Our schema are only approximations of the truth, but as Erich Fromm notes, they are not completely right nor completely wrong either. They’re just good enough to assist us in directing our life, and it is from that aspect of samskara that I think the translation “volition” or “impulse” was derived.
Recognition of samskara is useful in helping us understand both our own actions and thoughts, and also in understanding the thoughts, words, and actions of others, for developing tolerance for those who seem to think “differently.”
There also seems to be layers to our schema, just as a map may consist of several layers. At the deepest level, the level that gives rise to consciousness of self, there’s the division of the universe into self and other, interior and exterior. Our schema maps out the dividing line between where “we” end and where “other” begins. On top of that layer, we may add memories of the self not having enough of exterior things, be they material wealth or emotional rewards like love or recognition. If so, then on top of that layer we might then add a predisposition toward anger or jealousy or greed.
My teacher often talks about an ”if only” mentality. “If only I get that promotion” or “If only I were prettier.” The legendary Buddhist patriarch Bodhidharma taught that we violate each of the precepts because we don’t accept the universe as it is. For example, we kill because we think the universe would be better “if only” some other person or being were not in it. We steal because we think the universe would be better “if only” I owned what someone else has. And so on. Each violation of the precepts is a failure to recognize the immaculate perfection of the world as it is. Recognizing and accepting the world as it is, not as we want it to be, helps us maintain the precepts, follow the Eight-Fold Path, and realize the Buddha Way. We need to let go of one-side egocentric views, and part of that process is recognizing and accepting the existence of samskara.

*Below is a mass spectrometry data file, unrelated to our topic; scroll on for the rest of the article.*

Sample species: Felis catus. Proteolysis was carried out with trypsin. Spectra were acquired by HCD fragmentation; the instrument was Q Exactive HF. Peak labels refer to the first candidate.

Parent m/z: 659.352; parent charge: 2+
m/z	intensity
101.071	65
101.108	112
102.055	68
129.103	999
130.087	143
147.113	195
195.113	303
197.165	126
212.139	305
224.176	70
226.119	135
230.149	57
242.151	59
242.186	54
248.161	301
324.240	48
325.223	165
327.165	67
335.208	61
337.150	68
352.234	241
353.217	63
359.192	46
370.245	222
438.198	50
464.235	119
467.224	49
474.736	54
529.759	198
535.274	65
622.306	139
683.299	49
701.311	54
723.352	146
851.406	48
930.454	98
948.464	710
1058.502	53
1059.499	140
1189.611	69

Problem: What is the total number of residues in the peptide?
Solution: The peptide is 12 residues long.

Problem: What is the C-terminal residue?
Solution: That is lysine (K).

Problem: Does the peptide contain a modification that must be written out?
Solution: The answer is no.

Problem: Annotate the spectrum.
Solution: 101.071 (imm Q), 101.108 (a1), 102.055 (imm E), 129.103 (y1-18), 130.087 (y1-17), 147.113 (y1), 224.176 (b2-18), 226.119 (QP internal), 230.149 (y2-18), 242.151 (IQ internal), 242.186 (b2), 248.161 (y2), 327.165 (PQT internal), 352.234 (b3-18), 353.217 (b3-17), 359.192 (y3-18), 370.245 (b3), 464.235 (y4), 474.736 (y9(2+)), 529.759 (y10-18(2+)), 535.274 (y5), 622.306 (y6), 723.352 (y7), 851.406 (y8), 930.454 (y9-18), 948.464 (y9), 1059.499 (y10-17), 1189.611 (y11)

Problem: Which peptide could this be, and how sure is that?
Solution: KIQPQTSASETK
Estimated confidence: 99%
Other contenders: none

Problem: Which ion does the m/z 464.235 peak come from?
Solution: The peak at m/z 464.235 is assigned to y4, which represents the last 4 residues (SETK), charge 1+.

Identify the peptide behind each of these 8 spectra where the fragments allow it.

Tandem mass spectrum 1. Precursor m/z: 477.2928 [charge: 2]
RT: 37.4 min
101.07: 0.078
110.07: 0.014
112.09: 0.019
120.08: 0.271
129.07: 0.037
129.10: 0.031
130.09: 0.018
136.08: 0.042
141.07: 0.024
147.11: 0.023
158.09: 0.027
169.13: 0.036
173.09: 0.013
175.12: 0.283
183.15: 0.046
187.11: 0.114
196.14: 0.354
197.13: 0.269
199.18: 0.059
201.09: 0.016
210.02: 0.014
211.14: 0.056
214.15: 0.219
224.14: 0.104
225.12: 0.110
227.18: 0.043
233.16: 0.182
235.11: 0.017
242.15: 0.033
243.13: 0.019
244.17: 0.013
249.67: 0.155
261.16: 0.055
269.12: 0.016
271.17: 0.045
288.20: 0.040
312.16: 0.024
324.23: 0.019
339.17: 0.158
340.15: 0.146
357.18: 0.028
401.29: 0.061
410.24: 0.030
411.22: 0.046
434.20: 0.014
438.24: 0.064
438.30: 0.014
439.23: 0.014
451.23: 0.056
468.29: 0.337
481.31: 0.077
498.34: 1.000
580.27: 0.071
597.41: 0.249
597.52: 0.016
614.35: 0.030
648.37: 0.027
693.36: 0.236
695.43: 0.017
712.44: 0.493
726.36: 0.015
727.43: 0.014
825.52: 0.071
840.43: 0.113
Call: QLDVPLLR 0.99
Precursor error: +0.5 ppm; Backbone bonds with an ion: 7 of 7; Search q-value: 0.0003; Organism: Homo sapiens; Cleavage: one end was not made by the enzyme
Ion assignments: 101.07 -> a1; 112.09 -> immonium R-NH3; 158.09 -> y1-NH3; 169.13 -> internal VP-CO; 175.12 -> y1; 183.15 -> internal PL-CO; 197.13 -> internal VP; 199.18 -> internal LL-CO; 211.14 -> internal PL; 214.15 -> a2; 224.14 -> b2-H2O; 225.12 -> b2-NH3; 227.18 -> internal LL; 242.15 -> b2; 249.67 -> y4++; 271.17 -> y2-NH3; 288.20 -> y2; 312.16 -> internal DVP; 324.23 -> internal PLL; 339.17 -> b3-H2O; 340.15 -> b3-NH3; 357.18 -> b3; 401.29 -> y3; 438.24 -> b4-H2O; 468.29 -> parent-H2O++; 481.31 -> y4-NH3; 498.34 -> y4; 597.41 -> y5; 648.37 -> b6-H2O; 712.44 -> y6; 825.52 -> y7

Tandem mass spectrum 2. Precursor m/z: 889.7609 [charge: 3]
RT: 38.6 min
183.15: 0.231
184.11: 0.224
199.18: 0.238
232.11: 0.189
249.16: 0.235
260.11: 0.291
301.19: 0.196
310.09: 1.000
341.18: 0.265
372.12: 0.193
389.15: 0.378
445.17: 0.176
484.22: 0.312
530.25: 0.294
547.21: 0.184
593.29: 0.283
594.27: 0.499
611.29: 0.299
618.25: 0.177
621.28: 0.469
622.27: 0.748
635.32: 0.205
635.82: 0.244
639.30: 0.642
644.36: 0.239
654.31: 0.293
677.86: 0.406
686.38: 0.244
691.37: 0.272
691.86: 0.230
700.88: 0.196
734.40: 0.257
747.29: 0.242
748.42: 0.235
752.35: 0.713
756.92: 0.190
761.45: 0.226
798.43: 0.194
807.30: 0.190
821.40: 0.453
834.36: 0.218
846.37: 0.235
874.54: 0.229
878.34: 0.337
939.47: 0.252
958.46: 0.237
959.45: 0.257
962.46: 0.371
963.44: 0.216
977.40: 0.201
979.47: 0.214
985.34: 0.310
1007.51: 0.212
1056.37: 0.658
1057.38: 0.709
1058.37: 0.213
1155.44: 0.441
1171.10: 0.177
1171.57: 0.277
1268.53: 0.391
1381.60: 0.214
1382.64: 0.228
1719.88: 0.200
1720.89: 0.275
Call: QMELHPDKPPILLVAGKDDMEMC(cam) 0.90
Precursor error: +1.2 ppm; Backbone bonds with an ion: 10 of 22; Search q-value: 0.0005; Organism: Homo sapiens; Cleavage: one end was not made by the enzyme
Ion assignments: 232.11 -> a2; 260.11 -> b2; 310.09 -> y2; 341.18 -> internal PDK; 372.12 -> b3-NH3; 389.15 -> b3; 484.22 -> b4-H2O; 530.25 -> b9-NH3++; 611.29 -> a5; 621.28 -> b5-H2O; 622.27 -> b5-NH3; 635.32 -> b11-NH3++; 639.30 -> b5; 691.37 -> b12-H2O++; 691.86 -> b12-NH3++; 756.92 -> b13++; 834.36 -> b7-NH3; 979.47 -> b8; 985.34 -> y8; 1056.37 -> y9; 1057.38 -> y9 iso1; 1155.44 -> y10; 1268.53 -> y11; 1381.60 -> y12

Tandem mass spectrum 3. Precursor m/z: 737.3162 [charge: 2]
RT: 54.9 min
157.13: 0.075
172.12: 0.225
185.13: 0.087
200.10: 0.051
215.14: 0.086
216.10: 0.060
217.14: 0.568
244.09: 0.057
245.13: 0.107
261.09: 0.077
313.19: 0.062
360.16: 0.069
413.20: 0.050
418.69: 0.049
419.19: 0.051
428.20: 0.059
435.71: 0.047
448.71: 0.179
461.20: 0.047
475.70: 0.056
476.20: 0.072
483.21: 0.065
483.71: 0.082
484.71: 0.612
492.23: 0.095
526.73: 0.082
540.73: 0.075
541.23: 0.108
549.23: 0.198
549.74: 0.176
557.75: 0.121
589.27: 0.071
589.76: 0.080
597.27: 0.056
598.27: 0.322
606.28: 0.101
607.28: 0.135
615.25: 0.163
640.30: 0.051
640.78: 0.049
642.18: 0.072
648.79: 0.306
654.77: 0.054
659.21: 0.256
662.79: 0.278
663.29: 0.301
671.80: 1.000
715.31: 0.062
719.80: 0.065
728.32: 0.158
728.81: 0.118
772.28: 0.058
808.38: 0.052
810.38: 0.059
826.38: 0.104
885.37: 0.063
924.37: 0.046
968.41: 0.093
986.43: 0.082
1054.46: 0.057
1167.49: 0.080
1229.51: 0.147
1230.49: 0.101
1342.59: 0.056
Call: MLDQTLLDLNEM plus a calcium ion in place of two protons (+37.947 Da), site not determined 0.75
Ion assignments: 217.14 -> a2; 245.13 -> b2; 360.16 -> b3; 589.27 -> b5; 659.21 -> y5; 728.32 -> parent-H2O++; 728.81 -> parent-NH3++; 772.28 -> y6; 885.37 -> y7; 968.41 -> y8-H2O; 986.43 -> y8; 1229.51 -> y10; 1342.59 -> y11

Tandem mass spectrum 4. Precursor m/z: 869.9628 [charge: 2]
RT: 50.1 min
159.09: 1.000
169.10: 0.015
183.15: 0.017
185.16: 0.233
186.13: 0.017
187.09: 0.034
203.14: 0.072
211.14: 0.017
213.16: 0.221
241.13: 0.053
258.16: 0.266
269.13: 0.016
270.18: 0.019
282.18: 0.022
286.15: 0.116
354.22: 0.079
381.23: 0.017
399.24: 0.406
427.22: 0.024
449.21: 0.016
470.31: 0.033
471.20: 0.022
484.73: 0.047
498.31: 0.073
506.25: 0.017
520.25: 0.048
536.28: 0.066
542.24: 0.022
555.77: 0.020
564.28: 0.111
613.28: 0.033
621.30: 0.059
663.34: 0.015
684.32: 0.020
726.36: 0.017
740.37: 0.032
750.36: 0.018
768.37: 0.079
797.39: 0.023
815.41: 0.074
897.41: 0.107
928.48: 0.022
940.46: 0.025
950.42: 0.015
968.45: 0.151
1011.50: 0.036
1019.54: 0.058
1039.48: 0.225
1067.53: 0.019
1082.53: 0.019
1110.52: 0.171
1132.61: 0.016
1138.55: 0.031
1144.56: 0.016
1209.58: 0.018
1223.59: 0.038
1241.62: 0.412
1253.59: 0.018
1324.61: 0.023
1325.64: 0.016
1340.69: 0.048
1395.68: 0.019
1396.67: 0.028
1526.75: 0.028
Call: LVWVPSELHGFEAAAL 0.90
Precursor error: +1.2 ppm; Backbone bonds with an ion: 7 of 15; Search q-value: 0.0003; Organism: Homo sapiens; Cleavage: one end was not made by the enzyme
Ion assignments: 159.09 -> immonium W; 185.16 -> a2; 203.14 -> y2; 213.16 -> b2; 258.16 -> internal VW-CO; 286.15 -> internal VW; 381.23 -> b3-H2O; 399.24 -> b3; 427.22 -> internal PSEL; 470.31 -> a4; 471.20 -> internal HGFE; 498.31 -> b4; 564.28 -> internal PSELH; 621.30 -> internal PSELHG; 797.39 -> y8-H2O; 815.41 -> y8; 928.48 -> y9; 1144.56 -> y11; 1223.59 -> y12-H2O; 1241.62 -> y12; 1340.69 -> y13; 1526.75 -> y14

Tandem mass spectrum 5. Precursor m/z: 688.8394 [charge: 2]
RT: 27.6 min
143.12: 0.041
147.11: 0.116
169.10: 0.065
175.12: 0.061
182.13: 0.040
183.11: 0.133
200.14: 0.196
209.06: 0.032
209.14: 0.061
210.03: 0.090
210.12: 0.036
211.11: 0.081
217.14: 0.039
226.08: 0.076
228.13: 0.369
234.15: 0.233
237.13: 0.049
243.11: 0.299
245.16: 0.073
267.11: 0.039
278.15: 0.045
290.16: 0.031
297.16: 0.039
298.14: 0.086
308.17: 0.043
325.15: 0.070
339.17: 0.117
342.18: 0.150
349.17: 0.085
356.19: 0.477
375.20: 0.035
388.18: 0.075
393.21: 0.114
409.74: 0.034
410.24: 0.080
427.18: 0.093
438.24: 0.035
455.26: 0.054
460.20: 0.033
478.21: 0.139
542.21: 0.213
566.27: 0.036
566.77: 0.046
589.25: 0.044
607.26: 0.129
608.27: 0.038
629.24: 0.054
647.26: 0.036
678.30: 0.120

As I said, as long as we think, schema will still be employed, and I don’t think it’s necessary or even possible to try to avoid schema, except in the deepest samadhi of zazen. It’s worth noting that in that state of non-thinking, self-awareness – a result of samskara – also drops away. But in our conscious, thinking state, schema will always be present. What I do think is useful, though, is understanding how consciousness arises from samskara, and since human consciousness, as much as anything else, seems to separate us from the apparent external world, an understanding of the emptiness and impermanence of consciousness may lead us to greater intimacy with the rest of the universe and greater acceptance of that immaculate perfection.
I know I’m all over the place in the above and wish that I could find a way to discuss all this in a more logical framework, but it’s not an easy topic to get our heads around (it’s like the hand trying to grab the fist). If even the Buddha said it’s not easy to understand, who am I to disagree?
And yes, I am aware that everything I’m writing here has been filtered through my own schema.